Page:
In Sarajevo the city was attacked, but it was a culture that was under siege--a culture spun from the rich tapestry of diverse ethnic influences interwoven through the centuries.

Today, that multiethnic fabric is badly torn. A peace accord provides a temporary patch, but it fails to emphasize the interdependence of those on either side of the new borders. Warlords and politicians come and go; but a lasting peace in the former Yugoslavia will require social and economic justice. On the micro level they need site plans for orphanages, schools and business locations; on the macro scale, for villages and new cities.

The siege from 1992 to 1995 destroyed much of Sarajevo's beauty. The hundred-year-old Austro-Hungarian city hall with its thousands of precious books and manuscripts; the main bazaars of Bascarsija; one of the most beautiful railway stations in Europe; the Winter Olympics sports halls, Zetra and Skenderija --all were devastated by artillery fire.

The same fate befell government and parliamentary offices, and elegant commercial buildings, including the offices of the leading daily newspaper. The city's communication and transportation facilities were left in ruins, as were its hospitals. More than half of its apartments were destroyed.

As a human being, I was appalled to see an urban landscape targeted for the very reason of its artistic and emotional value. But as an urban planner I understood fully its strategic value.

As a pacifist, I was appalled to witness women and children targeted and shot down like combatants in the streets of their home town, a whole population cowering. But as an urban planner I recognized the diabolical genius in depriving the population of those simple things, like freedom of movement, formerly taken for granted.

As a longtime activist in civil rights, I was appalled by the concept of "ethnic cleansing" that drove the aggression. As an urban planner i recognized its futility--dividing Bosnia along ethnic lines impairs the entire region economically.

So, what are the urban design issues left behind by mass destruction? What can we in America learn from this foreign mess?

First, one must acknowledge that the peoples of Bosnia-Hercegovina are constrained to live in the limited geography of the federation, and, regardless of current animosities, will have to continue to do so in future. Second, all sides are economically interdependent--sharing indivisible resources such as roads, markets, power grids and water sources--and will continue to be. Therefore, an objective basis for peace and prosperity can only be found in the properties and requirements of the land and the peoples who inhabit it.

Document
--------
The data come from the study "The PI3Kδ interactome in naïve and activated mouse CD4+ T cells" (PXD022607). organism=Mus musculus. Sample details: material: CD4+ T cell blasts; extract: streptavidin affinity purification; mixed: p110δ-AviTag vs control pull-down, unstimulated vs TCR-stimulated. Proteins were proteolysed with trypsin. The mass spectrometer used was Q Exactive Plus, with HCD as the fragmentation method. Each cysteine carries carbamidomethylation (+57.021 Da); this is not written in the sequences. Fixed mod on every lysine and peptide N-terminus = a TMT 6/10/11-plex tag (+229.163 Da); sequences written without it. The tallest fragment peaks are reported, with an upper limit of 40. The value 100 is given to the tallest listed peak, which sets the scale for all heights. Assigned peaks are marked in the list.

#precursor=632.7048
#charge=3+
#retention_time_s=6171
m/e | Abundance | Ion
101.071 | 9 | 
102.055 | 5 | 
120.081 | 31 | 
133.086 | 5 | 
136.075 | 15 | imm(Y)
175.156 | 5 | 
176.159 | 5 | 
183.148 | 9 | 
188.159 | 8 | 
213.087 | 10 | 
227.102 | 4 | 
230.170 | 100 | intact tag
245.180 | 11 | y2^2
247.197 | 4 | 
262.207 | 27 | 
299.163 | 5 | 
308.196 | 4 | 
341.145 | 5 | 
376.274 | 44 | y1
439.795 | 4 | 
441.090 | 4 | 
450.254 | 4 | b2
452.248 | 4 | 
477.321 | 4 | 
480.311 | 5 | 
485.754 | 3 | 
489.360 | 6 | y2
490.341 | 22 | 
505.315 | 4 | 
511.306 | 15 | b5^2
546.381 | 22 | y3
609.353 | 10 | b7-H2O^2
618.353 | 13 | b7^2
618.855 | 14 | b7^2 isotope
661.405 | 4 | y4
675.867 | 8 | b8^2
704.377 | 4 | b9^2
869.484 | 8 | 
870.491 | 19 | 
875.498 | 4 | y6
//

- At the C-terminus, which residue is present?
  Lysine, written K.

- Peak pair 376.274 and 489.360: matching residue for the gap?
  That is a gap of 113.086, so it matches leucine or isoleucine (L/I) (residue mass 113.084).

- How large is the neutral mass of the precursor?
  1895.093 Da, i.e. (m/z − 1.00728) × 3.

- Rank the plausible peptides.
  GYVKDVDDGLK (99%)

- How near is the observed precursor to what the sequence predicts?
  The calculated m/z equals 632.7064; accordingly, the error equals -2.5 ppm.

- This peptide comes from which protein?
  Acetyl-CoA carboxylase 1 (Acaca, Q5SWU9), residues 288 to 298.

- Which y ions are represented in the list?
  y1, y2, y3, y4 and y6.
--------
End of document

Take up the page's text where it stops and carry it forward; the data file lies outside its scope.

Urban design and regional planning are tools equally as important as economics and politic science in helping to identify these vital interests, and of paramount importance in assessing the status of crucial infrastructure that directly impacts lifestyles and livelihoods on a daily basis.

But how can sworn adversaries be expected to coalesce around any city or regional plan, regardless its benefits?

The answer lies in concentrating public awareness on areas of broad commonality of interest, instead of allowing divisive issues to dominate civic discourse!

Landscape architects can play a crucial role in conflict resolution. Urban design and regional planning are tools equally as important as economics and politic science in helping to identify these vital interests, and of paramount importance in assessing the status of crucial infrastructure that directly impacts lifestyles and livelihoods on a daily basis. I'm talking about food, water, power, communications, transportation and safety, and a community's capacity to deliver them.